My latest dinner party began with the late afternoon arrival of Tinsae and her assistant, Mercy. Accompanied by an avalanche of mysterious bags and aromas, these two Ethiopian women set about preparing an Ethiopian feast in my home kitchen.
Before you say something awkward - like you’re reasonably sure Ethiopians don’t eat feasts - it’s probably time to update your conception of this country. While it doesn’t end up on our televisions often, it’s certainly more diverse than the Ethiopia you remember from World Vision advertisements.
My own understanding shifted through the course of two meals in Blacktown, one at the now-defunct Blue Nile, and another at Abyssina. In one corner of the Abyssina dining room, a television offers glimpses of modern Ethiopia. Far from a dusty desert of starving children, you'll find beautiful university campuses in the capital, Addis Abeba; and enjoy singing and dancing women wearing vibrant habesha kemis, traditional (and fashionable) Ethiopian dresses.
Both meals spiked my interest in Ethiopian food and culture, and by progressing down that trail I eventually discovered Dinner With Tinsae. After immigrating to Australia and settling in the Blue Mountains, Tinsae Yigletu began popularising Ethiopian culture and cuisine using Ethiopian coffee ceremonies at markets and events. Ethiopia is widely recognised as the birthplace of coffee, and Ethiopians have a particularly fragrant way of roasting the green coffee beans in a clay pot called a djebena. Tinsae's Djebena Coffees business soon extended to cooking classes at the Auburn Community Centre. Her latest initiative is a series of dinners at her own home under the name Dinner with Tinsae.
We gathered together six friends and enticed Tinsae to cater a private dinner party in our home. After torturing us hosts for several hours with the most wonderfully fragrant cooking aromas, she introduced our dinner party guests to Ethiopian cuisine.
The meal began with baskets of Injera, rolls of pliable, pancake-like bread with the tasty tang of fermentation. We were encouraged to unroll them on our plates and dot them with wot (thick stews) and assorted accompaniments.
In Ethiopia, it is traditional to eat with your hands, using the injera to collect the wot and deliver it all to your mouth. Tinsae explained this, but also gave our guests the option of cutlery.
The highlight of the meal was Doro Wot – a spicy Ethiopian chicken stew. It’s pretty much Ethiopia’s most famous dish, and is usually reserved for celebrations because it takes many hours to prepare. Like an Indian curry, the magic is in the slow cooked onions.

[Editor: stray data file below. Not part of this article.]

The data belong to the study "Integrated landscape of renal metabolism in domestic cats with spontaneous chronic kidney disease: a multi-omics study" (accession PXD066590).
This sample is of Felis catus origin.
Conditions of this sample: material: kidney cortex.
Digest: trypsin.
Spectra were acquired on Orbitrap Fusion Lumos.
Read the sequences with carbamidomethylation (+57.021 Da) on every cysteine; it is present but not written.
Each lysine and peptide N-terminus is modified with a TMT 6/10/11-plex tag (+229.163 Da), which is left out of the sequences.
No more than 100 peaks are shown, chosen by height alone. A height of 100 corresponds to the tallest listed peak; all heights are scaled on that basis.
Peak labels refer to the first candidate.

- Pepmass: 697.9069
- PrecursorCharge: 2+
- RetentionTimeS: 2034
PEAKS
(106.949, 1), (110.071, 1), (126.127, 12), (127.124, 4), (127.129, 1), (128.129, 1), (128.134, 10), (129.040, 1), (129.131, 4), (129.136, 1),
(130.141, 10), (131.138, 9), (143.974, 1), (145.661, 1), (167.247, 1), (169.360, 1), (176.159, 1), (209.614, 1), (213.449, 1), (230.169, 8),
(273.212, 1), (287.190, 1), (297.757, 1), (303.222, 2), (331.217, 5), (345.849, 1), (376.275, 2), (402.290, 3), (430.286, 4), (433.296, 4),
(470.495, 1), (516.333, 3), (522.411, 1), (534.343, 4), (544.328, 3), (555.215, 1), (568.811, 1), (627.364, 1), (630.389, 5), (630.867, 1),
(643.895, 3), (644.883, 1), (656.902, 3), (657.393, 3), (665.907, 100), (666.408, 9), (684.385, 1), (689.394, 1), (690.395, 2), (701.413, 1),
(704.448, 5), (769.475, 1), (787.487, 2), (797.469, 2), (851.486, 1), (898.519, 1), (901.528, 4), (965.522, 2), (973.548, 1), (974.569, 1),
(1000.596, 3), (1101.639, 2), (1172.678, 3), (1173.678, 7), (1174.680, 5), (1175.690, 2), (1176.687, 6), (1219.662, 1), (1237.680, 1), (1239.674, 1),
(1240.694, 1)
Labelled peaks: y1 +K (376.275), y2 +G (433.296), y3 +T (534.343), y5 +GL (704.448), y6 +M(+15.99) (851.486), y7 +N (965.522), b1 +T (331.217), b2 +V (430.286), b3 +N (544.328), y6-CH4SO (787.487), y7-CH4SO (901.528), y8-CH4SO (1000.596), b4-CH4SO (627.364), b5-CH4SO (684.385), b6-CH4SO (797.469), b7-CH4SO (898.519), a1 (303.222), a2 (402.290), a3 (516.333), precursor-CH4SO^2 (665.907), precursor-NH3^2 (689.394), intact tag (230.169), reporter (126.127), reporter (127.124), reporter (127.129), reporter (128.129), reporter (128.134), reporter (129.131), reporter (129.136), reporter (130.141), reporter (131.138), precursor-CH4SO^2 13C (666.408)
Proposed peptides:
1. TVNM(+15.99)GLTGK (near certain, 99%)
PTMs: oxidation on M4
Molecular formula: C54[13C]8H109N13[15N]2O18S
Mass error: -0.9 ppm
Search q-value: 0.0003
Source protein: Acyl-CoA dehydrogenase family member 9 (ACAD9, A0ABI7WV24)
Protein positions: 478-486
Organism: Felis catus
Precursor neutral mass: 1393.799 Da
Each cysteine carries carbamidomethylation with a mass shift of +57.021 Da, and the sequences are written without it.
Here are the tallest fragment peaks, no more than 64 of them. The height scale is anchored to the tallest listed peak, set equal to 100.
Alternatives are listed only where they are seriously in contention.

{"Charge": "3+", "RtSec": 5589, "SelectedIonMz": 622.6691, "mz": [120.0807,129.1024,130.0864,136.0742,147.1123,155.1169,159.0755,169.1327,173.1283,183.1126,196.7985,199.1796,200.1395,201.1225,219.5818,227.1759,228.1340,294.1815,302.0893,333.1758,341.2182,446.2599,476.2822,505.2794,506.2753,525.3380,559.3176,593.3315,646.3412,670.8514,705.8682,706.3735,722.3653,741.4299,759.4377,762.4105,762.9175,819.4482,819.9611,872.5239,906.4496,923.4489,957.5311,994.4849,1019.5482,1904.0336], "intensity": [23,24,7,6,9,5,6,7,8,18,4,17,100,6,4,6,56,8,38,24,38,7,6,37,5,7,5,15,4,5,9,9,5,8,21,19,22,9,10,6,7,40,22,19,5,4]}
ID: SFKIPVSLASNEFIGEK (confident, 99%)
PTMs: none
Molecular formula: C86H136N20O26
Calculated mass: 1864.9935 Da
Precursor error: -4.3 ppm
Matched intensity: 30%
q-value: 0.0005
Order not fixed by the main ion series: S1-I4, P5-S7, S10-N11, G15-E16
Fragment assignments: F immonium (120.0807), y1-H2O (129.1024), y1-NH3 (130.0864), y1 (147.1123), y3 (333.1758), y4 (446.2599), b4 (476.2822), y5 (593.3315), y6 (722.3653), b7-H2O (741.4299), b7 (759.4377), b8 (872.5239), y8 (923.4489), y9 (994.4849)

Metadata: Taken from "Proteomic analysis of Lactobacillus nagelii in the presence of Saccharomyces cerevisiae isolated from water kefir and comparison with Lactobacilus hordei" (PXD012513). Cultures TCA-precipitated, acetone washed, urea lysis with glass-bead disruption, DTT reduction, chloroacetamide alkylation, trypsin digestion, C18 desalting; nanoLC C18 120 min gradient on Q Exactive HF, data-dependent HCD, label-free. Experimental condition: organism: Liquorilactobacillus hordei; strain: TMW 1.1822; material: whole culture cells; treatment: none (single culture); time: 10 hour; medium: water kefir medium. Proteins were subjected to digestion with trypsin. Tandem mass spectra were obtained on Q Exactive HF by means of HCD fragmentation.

As we had vegetarian guests, Tinsae served this dish in two parts – one with chicken drumsticks, and the other with boiled eggs. The rather astounding thick gravy is flavoured with Berbere, a complex Ethiopian spice blend featuring up to fourteen different ingredients.
The Doro Wot was served alongside a colourful vegetable stew – Atkilt Wot – made with cabbage, carrots, green beans, capsicum and potatoes.
Bowls of earthy roasted beetroot and home-made Ayib, a feta-like cheese also made their way up and down our dining table.
Another meal highlight was Misir Wot, a deep red lentil dish that uses the same berbere spice mix as the chicken stew, but somehow manages to taste completely different. It was great rolled in injera with a scattering of Ayib for a hint of creaminess. We also ate lamb and spinach stew - Gomen be Sega - with a vegetarian version made using slow-cooked, skin-on pumpkin that I liked even better.
After feeding all eight people, there was still plenty of food to spare. Our chefs packaged it up and it ended up feeding the hosts for rest of the weekend. While our guests all tucked into a pretty (non-traditional) dessert of ice cream, nuts and berries, Tinsae got the all-important coffee on.
A wonderfully earthy aroma generated by the roasting beans, consumed the whole dining room. The beans were then ground and brewed in a special djebena (coffee pot), then served sweetened in small cups. On the edge of each cup is a leafy herb, called herb-of-grace (or common rue), which you dip into the coffee to flavour it and remove bitterness.
Coffee is more than just a beverage to Ethiopian people; it’s a ritual to bring people together. It was a wonderful conclusion to our own private Dinner With Tinsae - a meal I felt privileged to eat.
Dinner with Tinsae
Ph: (0412) 259 929